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Thursday — We had our promotion test in taekwondo and I am now a yellow belt!
After our test we celebrated with pizza and sodas. We had bulgogi pizza and sweet potato pizza.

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Then I spent the rest of Thursday night studying 320 vocab words, grammar structures, and prepping for a speaking test. Friday was our midterm exam which I think I did well on the vocab, grammar, and passage/reading sections. But on the speaking section I did not feel as confident afterwards.

It is a little frustrating because I feel like I am plateauing with speaking because it is so hard to incorporate more formal, Chinese originated (한자 단어) vocabulary in my speech. With the native Korean words they are much simpler and I feel that I have no problem getting around the country and doing daily life things. Also on a day to day basis people do not use 한자 단어 as much, and those with minimal education in Korea do not know much at all. But when it comes to discussing more complex topics you really need to know and use 한자 단어. Because of this I finally understand why Korean in ranked in the category “hardest for English speakers to learn”.

Also before I forget… I got scolded this morning for not doing morning greetings properly. On the way to school when we go to pick of S at the host grandparents house (S is staying there this week because H is sick with chicken pox) the grandfather brings S down to the parking lot. I would just bow my head through the window and say hello in Korean, but apparently I am supposed to get out of the car and say hello. I did not know this, and so I had been doing it wrong all week. The host grandfather was then telling my host family that I do not know how to greet well and politely. I honestly wish he would have told me my mistake on Monday instead of letting me do it incorrectly all week. Clearly there are cultural differences that I have yet to learn.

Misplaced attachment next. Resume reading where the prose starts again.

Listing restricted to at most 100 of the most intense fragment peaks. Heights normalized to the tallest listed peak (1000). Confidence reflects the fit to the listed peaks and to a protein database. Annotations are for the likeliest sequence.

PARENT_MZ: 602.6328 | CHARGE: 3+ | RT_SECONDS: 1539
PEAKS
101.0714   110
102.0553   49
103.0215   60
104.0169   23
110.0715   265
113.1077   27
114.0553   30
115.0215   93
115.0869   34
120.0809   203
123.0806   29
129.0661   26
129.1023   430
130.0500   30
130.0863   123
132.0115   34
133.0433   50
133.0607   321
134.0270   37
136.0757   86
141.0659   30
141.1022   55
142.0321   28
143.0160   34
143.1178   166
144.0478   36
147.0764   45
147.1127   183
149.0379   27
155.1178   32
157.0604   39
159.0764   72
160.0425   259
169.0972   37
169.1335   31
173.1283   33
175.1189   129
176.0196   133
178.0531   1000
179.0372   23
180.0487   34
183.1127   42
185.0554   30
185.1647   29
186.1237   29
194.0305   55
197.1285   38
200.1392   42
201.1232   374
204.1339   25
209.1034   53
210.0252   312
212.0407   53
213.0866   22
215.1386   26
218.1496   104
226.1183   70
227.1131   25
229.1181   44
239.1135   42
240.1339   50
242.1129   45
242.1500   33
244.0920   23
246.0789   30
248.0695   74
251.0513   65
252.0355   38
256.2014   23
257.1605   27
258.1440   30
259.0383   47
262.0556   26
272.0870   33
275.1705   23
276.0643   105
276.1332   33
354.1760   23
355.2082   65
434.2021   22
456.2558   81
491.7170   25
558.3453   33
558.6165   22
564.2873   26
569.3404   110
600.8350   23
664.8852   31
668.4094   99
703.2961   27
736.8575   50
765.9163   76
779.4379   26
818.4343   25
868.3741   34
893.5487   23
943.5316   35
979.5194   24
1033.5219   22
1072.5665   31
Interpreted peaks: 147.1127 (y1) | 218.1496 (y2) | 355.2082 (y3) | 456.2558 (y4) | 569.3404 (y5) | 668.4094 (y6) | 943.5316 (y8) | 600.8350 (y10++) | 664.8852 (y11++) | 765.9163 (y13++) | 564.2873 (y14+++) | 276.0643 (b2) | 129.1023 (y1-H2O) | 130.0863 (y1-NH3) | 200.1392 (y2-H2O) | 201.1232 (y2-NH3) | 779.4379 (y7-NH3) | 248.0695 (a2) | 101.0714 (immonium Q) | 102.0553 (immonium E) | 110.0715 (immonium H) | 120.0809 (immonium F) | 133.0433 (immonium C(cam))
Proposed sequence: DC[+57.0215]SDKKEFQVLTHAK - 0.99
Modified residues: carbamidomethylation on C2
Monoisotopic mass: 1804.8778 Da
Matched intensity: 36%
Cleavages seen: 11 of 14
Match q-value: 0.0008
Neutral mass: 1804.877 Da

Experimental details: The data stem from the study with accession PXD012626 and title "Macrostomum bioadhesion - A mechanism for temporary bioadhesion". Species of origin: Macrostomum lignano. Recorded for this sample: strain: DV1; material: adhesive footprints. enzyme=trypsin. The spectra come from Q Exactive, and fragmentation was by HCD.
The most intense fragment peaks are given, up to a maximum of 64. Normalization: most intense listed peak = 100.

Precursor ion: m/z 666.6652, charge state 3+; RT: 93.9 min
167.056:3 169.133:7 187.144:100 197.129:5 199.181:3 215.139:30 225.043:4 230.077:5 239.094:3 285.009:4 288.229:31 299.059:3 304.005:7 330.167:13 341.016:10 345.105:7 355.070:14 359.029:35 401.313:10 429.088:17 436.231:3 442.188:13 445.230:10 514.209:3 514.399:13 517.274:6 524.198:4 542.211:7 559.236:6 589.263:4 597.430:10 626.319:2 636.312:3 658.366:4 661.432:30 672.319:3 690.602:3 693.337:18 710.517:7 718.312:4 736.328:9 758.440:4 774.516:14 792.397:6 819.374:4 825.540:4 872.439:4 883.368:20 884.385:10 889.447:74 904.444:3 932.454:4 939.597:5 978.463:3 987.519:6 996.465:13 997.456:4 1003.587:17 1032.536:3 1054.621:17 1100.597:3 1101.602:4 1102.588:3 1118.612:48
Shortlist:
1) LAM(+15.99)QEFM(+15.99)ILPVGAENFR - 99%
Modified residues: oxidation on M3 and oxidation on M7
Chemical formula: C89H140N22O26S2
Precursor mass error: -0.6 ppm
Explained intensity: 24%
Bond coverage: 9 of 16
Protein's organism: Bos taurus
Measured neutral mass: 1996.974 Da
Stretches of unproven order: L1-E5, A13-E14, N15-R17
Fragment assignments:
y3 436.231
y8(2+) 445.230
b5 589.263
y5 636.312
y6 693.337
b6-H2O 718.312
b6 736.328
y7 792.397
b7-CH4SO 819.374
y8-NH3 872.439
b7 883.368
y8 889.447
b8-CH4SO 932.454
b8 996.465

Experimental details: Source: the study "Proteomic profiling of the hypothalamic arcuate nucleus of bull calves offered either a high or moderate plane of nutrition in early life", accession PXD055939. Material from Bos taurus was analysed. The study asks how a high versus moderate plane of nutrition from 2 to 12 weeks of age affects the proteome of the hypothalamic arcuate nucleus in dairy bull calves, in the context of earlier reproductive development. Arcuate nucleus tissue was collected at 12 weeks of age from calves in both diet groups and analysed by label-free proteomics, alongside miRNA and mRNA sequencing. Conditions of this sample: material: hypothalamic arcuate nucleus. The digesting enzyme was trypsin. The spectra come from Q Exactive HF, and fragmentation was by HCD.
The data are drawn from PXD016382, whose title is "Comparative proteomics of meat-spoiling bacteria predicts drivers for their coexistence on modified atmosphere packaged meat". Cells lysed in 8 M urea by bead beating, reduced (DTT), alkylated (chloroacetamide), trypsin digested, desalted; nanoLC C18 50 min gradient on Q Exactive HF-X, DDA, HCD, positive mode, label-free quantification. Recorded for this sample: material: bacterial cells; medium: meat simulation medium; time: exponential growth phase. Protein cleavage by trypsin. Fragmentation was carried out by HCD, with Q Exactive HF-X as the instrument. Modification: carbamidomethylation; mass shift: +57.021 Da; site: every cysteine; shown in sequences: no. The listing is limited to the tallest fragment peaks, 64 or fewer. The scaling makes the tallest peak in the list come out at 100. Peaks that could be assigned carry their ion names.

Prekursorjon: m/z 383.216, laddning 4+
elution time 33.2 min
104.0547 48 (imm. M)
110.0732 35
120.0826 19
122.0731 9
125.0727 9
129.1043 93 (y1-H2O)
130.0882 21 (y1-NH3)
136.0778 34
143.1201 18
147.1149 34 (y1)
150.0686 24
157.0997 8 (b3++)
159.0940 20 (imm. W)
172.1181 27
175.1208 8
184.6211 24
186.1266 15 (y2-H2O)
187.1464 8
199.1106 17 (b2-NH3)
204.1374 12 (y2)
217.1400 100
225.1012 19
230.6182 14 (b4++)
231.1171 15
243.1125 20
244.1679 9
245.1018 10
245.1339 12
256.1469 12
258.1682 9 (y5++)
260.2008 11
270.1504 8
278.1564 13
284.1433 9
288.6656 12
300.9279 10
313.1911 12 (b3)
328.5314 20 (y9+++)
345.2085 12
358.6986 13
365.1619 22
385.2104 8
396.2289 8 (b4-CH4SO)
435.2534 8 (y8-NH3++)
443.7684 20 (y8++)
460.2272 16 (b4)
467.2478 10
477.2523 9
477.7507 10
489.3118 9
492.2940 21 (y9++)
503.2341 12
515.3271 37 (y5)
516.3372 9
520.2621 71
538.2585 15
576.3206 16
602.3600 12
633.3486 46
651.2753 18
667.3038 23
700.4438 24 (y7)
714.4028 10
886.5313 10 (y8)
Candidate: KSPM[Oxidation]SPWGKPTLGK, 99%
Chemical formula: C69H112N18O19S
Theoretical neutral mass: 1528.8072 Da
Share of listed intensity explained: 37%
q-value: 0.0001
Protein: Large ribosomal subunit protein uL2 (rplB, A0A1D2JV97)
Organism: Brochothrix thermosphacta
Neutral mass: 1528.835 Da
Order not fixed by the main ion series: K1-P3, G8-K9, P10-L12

Friday — We saw a movie called 화려한 휴가 which is about the democracy uprising and movement during 1980 in Gwangju. It was a very intense and emotional movie, and I definitely learned a lot from it. We also had a professor from the university come and talk to us about those events. This was all in preparation for our tour on Saturday (today) of the 국립5-18민주묘지, which I will write about with more detail in another post.

Friday night I then went to my friend Justin’s house along with his 언어 파트너 (language partner), Akshaa, Peter, and Paula and her 언어 파트너. We had green tea infused 자짱면 (black bean noodles) and other Chinese foods. Justin’s host parents are awesome, super fun to talk with, and taught us how to play mahjong and other games. After that we went to 노래방 and sang for two hours. I did not end up getting home until 2 am this morning, which made this mornings 7 am wake up very brutal. But overall, I had a really memorable night.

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Also on Friday I got to try this ancient Chinese cupping therapy for my back. I was kind of scared of trying it at first, but then thought why not…. when else would I come across the opportunity again. I cannot tell if it is all in my mind or if it actually worked, but my back feels better! The cupping left behind these dark marks, but the blood clears up in about one weeks time.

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Saturday  — as I said, I will post in more detail later about today’s events. But in the meantime I want to share a picture of this adorable dog we met today at a restaurant.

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Also here is a picture of me and my sisters playing a card game at home tonight. It started out all fun and games until they got annoyed at each other. Then came the tears, the yelling, and the throwing of objects. The host dad was gone and the mom was sleeping so I was at a lost for what to do. Host families truly give you the “family experience”!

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Alright that is all for now… Sorry that the post is so fragmented and not well written. Just trying to get some details down in a timely manner before I forget them.

Until next time!